FCC Chairman Ajit Pai has vowed to reinterpret Section 230 of the Communications Act on President Trump’s orders in a move that threatens to curb what’s left of Americans’ first amendment rights online.
FCC Chairman Ajit Pai speaking at the 2018 Conservative Political Action Conference (CPAC). Photo: Gage Skidmore/flickr/CC
Citing “censorship outcry” from the three branches of government, FCC Chairman Ajit Pai announced yesterday via tweet the agency’s intention to move forward with regulation of social media by looking to modify Section 230 of the Communications Act, which protects the likes of Facebook and Twitter from the parts of the U.S. code that opens publishers to legal challenges over the content posted to their platforms, which inevitably puts content creators, themselves, in the cross hairs of the legal system without the benefit of their first amendment rights. Continue reading →
British computer scientist Tim Berners-Lee gives a speech at MIT in 2018. (Photo: Belinda Lawley/Southbank Centre/Flickr/cc)
The inventor of the World Wide Web is warning that global inequality is being exacerbated by a lack of access to the internet for the poor and urging world leaders to act to close the gap and ensure equity of opportunity for those in developing countries.
“This inequality is a barrier to wider equality, and we know it most affects those who are already marginalized,” Tim Berners-Lee said during remarks at the launch of U.N. Secretary General António Guterres’ Roadmap for Digital Cooperation Thursday. Continue reading →
FCC chairman Ajit Pai, seen here at the 2018 Conservative Political Action Conference. (Photo: Gage Skidmore/flickr/cc)
Public interest groups celebrated Monday after the U.S. Court of Appeals for the Third Circuit quashed an effort by the Republican-led Federal Communications Commission to relax local media ownership rules.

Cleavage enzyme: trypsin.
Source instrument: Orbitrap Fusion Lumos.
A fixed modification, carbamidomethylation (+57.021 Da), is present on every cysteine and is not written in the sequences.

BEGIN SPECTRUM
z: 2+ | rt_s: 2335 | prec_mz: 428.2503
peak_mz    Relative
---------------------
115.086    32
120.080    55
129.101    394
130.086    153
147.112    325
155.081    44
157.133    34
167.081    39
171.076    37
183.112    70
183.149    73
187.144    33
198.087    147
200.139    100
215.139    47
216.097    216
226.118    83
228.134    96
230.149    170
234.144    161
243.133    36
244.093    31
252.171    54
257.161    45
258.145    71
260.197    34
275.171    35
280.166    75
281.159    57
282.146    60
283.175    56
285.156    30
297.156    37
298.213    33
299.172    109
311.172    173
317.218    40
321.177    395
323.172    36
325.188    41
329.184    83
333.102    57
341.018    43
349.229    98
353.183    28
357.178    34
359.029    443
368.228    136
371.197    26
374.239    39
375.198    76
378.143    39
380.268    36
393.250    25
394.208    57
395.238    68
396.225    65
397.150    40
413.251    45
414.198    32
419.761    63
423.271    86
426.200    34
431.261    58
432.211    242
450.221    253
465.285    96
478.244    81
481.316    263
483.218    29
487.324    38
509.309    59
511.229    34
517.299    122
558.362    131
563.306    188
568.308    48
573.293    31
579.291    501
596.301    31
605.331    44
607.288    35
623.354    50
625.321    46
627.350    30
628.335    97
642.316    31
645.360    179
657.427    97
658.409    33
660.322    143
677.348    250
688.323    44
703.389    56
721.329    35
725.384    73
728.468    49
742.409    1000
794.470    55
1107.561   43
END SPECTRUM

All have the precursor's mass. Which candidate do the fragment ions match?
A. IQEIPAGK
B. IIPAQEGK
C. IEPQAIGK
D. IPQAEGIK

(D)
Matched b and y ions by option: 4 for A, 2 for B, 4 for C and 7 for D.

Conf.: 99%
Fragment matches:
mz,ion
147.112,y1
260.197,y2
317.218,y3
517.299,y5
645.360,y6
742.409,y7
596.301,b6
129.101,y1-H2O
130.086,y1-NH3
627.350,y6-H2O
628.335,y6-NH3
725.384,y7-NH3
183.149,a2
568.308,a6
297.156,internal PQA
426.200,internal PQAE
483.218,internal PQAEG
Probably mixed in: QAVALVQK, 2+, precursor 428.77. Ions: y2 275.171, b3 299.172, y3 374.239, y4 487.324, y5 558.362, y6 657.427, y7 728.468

“Today’s ruling is a tremendous victory for the public,” Free Press vice president of strategy and senior counsel Jessica J. González said in a statement. “It admonishes the Trump FCC for its complete failure to consider the impact of its ownership policies on women and people of color.” Continue reading →
“It’s hard to put into words how mind bogglingly absurd this executive order is,” said Evan Greer, deputy director of Fight for the Future, following a leaked White House draft of what her group has dubbed the ‘Censor the Internet’ order. Image: Public domain
Civil liberties groups are warning of a major threat to online freedoms and First Amendment rights if a leaked draft of a Trump administration edict—dubbed by critics as a “Censor the Internet” executive order that would give powerful federal agencies far-reaching powers to pick and choose which kind of Internet material is and is not acceptable—is allowed to go into effect.
According to CNN, which obtained a copy of the draft, the new rule “calls for the FCC to develop new regulations clarifying how and when the law protects social media websites when they decide to remove or suppress content on their platforms. Although still in its early stages and subject to change, the Trump administration’s draft order also calls for the Federal Trade Commission to take those new policies into account when it investigates or files lawsuits against misbehaving companies.” Continue reading →
As the Justice Department struck a deal with Sprint and T-Mobile on Friday, consumer advocates vowed, “we’ll continue to fight to stop this dangerous merger from going through.” Photo: Isriya Paireepairit/flickr